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A different sort of “1 percenter”

Tuesday, Sep 11, 2018

* Some minds were changed about outlawing the death penalty and legalizing marijuana when skeptics were shown how much tax money could be saved (and gained, in the case of pot) by changing current laws. The fact that police misconduct lawsuits cost Chicago taxpayers $662 million between 2004 and 2016 has been attracting growing interest in a city that can’t afford those costs.

* With that in mind

A new study has determined that taking civilian complaints more seriously could substantially reduce the most serious cases of police misconduct and the costs to Chicago taxpayers from legal settlements.

The Chicago Sun-Times reports legal scholars from Northwestern University and the University of Chicago reviewed some 50,000 misconduct complaints filed against Chicago police officers between 2002 and 2014.

The scholars, Max Schanzenbach and Kyle Rozema, found most complaints don’t lead to lawsuits. They say “the worst 1 percent” of officers generate nearly five times the number of legal payouts than the average officer.

Yikes.

* The limitation on this theory is it won’t save a ton of money

The two concluded that “removing the worst 1 percent” of Chicago Police officers — about 120 people — and replacing them with “an average officer” would have saved Chicago taxpayers more than $6 million in payouts between 2009 and 2014.

So a million or so a year. The study is here.

Thoughts?

- Posted by Rich Miller        

25 Comments »
  1. - Lucky Pierre - Tuesday, Sep 11, 18 @ 11:13 am:

    Aren’t we always told how sacred collective bargaining is?

    Well collective bargaining contracts for union government government workers make it nearly impossible and incredibly expensive to fire bad apples.


  2. - Rich Miller - Tuesday, Sep 11, 18 @ 11:14 am:

    ===nearly impossible and incredibly expensive to fire bad apples===

    The excuse of lazy, incompetent managers everywhere.


  3. - Montrose - Tuesday, Sep 11, 18 @ 11:20 am:

    SO, you get rid of folks that should not be cops, fewer people are hurt/killed/mistreated, and you save money. Seems a pretty compelling argument to me.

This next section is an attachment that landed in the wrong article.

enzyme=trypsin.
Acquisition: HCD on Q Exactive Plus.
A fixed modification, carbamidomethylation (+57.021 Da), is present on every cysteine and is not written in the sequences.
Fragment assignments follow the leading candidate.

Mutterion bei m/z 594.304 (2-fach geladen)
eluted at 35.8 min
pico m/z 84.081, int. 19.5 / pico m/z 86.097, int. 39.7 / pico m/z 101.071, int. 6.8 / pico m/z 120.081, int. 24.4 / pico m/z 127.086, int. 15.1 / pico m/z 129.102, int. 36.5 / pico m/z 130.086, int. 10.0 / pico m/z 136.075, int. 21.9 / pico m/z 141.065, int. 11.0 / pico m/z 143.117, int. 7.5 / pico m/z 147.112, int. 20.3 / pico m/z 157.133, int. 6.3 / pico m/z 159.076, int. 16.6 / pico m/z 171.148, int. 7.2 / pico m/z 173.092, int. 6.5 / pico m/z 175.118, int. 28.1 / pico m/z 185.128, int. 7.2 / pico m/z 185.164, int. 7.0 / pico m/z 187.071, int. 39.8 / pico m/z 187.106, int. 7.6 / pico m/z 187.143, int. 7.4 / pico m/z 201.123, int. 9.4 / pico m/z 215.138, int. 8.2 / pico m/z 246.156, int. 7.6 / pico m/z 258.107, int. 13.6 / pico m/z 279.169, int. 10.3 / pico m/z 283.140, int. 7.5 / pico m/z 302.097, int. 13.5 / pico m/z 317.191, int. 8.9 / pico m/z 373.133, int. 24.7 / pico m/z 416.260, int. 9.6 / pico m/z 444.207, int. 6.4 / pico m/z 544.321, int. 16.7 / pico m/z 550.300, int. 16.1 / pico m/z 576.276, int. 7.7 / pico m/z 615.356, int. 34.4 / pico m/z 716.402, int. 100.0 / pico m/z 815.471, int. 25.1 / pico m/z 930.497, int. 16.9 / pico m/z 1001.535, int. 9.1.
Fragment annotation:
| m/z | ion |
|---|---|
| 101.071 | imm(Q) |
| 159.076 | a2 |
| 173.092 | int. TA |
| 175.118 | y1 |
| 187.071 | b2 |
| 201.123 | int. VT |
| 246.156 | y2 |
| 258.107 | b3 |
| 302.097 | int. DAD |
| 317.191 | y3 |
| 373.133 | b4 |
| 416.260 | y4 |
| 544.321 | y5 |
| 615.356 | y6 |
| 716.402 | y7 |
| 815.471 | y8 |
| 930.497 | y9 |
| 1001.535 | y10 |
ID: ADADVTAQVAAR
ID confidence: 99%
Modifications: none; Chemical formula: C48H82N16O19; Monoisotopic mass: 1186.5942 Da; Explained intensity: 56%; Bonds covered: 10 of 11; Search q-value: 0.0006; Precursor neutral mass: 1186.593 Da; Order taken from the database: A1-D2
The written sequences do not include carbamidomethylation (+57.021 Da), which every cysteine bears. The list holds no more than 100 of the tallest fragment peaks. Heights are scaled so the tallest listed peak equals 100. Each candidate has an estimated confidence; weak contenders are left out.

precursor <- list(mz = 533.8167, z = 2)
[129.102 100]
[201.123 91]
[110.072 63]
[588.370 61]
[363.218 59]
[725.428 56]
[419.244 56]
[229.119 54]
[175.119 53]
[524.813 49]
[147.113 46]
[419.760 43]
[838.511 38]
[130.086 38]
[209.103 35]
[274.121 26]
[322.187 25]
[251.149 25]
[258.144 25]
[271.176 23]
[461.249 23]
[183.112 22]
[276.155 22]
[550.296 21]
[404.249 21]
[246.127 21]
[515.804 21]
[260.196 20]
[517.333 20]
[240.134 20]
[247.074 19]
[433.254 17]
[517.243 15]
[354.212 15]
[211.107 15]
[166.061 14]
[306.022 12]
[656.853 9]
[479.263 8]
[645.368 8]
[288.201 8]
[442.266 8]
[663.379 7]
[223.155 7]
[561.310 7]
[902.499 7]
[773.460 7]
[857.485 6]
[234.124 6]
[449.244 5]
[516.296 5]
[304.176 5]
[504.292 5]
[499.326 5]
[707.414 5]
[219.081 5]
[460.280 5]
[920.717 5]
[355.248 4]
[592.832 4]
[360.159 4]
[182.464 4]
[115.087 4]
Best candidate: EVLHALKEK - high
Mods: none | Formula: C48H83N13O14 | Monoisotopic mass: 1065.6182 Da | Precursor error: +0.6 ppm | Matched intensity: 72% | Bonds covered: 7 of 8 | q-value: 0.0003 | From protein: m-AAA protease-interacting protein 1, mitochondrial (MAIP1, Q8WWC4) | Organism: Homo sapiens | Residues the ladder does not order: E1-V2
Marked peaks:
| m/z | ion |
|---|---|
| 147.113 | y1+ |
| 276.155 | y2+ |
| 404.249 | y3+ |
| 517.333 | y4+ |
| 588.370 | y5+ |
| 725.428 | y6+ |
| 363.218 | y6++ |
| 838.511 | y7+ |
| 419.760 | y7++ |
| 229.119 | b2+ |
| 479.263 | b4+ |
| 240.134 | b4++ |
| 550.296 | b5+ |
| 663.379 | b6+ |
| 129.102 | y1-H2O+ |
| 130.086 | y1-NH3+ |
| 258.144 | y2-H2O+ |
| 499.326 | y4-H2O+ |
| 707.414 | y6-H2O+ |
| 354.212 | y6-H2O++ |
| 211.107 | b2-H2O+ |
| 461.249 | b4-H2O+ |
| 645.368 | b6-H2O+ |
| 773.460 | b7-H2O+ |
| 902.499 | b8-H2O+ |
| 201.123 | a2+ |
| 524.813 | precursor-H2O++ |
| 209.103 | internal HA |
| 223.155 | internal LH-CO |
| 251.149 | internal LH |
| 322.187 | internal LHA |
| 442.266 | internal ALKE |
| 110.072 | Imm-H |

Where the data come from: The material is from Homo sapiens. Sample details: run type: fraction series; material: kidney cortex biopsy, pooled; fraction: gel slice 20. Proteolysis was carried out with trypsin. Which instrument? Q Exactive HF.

4. - Liandro - Tuesday, Sep 11, 18 @ 11:25 am:

    The million a year is great, and needed. But wouldn’t there also be an improvement in the City’s public safety customer service? And a slight improvement in the CPD reputation and community good will? And, if that happens, the potential for a few more citizens willing to work with officers to make their neighborhoods–a key, proven ingredient in lowering crime in the most dangerous regions?

    If, if…even a little of the above happens, wouldn’t that improve the quality of life for those Chicago residents, and the morale of the CPD–potentially helping recruiting, etc, while simultaneously making the City a slightly safer place for everyone–officers and citizens alike?

    There is no silver bullet, so leaders should be jumping on every piece of the solution they find…especially if the solution comes in savings vs. increased costs!


  5. - Cheryl44 - Tuesday, Sep 11, 18 @ 11:40 am:

    The money saved is nothing compared to lives saved because we fire bad cops.


  6. - Tequila Mockingbird - Tuesday, Sep 11, 18 @ 11:42 am:

    Chicago has a long history of promoting and protecting personnel that are either politically connected or personally involved with the connected. The percentage of so called merit promotions is alarming.


  7. - Archpundit - Tuesday, Sep 11, 18 @ 11:44 am:

    ===The excuse of lazy, incompetent managers everywhere.

    Amen—do the paperwork and it’s not that hard.


  8. - Da Big Bad Wolf - Tuesday, Sep 11, 18 @ 11:53 am:

    120 people isn’t many. Some people have bad judgement in emotional situations and they shouldn’t be on the street. I’m sure there are still jobs in the police force they can do, provided these people aren’t criminals. They can sit behind the desk and take information on traffic accidents. They can repair police vehicle cameras, they can teach new recruits how to shoot, etc.


  9. - Three Dimensional Checkers - Tuesday, Sep 11, 18 @ 12:02 pm:

    I’m sure the exonerations, where someone was locked up for years and years, are the big cost drivers followed by the shootings. There is often some like Burge or Reynaldo Guevara behind the exonerations.